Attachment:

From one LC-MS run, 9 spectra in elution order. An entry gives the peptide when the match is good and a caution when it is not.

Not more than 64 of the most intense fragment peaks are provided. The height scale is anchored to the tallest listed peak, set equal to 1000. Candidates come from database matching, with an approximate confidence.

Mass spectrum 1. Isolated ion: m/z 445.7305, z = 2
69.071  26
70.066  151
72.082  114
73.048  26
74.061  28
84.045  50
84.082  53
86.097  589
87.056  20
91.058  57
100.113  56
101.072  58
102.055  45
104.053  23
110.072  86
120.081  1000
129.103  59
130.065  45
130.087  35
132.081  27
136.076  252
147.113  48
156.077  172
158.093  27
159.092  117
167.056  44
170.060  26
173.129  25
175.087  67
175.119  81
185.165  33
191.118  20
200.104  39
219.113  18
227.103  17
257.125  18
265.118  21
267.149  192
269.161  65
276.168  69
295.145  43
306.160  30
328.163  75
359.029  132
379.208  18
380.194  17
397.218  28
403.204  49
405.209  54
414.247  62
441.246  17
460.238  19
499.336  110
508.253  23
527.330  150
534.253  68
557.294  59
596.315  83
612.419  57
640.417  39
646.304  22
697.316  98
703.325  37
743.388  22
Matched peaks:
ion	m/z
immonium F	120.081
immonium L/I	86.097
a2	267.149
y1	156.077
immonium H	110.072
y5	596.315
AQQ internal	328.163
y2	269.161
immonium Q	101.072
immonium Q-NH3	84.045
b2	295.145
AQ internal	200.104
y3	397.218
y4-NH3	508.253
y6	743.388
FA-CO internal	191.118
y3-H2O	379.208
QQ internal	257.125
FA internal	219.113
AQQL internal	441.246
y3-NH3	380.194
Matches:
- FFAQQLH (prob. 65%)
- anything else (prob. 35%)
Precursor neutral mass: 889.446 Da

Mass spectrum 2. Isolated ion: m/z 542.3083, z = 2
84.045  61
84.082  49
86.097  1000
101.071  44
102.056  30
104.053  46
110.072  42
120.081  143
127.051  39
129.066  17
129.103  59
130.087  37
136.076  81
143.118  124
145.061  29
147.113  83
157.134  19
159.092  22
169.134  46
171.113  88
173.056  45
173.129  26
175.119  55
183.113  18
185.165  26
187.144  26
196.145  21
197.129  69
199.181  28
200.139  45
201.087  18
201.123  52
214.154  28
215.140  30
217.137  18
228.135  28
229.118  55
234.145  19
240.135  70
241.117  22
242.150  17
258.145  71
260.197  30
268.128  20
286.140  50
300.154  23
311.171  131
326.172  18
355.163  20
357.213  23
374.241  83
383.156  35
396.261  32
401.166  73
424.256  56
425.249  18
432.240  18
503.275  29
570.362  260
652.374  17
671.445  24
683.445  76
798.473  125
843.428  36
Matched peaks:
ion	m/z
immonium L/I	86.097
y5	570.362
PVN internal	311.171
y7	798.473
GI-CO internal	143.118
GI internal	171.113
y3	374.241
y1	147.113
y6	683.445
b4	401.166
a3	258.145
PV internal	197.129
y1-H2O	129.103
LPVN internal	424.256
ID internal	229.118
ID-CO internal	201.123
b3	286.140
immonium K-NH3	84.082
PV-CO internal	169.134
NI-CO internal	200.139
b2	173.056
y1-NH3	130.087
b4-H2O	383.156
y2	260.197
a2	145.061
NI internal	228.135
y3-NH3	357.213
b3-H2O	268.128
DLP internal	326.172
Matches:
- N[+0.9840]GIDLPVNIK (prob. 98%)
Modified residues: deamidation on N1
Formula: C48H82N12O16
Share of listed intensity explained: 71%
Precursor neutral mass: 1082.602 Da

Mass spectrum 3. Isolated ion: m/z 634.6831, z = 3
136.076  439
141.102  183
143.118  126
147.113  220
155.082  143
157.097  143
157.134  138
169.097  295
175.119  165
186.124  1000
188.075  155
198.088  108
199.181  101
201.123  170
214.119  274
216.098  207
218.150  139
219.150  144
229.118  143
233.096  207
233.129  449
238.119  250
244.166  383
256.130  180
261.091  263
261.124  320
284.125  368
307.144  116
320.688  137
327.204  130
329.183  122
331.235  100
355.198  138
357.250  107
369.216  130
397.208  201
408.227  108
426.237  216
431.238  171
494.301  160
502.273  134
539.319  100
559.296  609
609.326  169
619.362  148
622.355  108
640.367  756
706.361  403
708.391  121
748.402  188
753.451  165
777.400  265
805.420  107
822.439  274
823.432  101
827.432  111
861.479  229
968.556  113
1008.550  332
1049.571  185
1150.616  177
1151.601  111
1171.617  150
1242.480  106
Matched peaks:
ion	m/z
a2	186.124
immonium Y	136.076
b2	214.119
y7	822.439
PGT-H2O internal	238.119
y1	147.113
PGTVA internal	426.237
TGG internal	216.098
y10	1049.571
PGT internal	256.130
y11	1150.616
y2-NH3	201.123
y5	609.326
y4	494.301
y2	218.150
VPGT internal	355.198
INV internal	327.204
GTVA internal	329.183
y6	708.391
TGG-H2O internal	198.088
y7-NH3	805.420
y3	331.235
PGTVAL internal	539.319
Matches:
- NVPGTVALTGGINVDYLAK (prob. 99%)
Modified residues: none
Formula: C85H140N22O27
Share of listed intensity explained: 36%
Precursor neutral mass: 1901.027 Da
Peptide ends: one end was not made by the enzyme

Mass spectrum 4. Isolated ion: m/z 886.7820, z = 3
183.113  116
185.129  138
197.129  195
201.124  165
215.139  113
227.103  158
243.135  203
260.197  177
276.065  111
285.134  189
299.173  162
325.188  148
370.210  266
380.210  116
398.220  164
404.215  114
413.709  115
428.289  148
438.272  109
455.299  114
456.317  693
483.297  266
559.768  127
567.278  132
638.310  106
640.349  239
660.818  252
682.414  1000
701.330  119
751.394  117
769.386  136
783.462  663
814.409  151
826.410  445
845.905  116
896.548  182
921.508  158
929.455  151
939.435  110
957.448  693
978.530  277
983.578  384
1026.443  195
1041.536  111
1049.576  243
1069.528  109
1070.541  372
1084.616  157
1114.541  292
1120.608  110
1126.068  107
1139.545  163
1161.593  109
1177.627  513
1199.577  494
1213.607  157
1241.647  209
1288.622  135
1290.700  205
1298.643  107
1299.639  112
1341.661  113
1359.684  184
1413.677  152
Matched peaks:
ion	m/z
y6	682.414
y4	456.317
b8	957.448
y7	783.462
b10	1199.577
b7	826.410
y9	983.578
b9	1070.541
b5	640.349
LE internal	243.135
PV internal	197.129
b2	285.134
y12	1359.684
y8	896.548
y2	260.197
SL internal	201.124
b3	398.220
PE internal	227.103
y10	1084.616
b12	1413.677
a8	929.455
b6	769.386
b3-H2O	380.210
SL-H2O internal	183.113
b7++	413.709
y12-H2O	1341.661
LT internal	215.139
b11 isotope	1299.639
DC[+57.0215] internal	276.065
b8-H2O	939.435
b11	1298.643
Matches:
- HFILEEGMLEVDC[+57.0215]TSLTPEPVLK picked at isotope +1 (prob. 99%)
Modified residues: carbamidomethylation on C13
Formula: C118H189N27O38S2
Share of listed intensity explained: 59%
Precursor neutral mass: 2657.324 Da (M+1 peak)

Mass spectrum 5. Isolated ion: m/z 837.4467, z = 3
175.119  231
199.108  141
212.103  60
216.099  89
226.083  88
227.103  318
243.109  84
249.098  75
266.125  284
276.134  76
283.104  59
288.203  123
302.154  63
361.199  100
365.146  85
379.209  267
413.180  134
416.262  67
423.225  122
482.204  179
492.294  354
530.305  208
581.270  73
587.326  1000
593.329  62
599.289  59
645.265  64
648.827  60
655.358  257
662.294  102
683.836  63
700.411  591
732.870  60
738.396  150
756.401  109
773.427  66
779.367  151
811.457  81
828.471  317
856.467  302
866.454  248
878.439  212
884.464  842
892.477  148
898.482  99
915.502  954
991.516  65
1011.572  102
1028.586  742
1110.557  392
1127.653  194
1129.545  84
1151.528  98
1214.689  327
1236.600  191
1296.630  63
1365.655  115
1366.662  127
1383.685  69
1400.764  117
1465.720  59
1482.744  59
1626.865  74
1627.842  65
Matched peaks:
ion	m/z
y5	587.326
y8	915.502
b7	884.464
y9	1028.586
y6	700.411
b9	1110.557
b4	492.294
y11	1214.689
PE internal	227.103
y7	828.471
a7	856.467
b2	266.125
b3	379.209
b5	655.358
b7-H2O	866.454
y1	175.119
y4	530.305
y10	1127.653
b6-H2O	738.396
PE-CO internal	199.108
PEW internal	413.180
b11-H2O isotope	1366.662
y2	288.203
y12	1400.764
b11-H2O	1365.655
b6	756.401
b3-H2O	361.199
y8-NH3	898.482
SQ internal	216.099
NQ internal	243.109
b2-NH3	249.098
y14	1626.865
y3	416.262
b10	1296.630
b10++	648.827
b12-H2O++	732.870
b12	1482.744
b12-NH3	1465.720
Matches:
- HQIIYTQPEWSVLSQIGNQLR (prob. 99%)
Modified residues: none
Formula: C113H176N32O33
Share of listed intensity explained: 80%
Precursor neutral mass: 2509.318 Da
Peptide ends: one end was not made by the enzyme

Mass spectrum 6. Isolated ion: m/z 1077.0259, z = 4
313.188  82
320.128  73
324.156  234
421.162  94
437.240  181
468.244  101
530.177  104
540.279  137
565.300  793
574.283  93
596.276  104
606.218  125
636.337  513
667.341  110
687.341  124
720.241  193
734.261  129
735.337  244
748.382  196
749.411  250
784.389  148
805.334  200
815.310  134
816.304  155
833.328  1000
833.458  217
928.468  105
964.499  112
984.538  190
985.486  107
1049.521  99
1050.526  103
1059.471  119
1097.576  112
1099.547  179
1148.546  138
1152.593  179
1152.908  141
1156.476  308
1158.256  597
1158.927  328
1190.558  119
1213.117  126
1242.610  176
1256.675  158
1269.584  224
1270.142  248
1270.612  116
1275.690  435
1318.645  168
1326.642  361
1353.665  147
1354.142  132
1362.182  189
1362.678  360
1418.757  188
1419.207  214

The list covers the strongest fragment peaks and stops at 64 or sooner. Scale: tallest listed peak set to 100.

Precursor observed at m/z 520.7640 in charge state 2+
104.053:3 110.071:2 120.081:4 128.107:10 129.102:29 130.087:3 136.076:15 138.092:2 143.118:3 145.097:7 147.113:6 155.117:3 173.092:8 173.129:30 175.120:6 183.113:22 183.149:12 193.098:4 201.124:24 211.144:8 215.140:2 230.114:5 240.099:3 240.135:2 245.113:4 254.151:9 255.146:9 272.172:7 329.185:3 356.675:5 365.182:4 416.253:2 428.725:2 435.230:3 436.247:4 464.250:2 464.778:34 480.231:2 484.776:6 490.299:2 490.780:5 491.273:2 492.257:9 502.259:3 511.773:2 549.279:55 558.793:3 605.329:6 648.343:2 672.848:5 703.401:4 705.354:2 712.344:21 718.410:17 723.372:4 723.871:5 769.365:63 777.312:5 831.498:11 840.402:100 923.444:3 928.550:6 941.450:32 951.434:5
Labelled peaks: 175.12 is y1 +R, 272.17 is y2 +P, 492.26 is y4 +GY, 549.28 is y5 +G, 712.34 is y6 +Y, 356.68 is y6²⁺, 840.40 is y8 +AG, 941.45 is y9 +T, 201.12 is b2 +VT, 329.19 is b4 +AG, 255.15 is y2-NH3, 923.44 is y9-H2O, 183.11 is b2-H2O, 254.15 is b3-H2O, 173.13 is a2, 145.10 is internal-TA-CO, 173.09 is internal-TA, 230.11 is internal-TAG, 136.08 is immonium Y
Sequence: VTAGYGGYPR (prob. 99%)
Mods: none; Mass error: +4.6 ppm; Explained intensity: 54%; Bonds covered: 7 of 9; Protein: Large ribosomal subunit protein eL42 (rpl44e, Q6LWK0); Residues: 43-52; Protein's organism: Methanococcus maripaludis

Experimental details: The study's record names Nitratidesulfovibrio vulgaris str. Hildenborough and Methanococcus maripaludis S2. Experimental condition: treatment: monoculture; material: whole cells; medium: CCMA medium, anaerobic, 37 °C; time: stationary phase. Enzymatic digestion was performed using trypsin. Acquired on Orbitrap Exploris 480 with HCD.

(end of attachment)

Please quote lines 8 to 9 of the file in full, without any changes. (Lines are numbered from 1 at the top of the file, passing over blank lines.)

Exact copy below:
74.061  28
84.045  50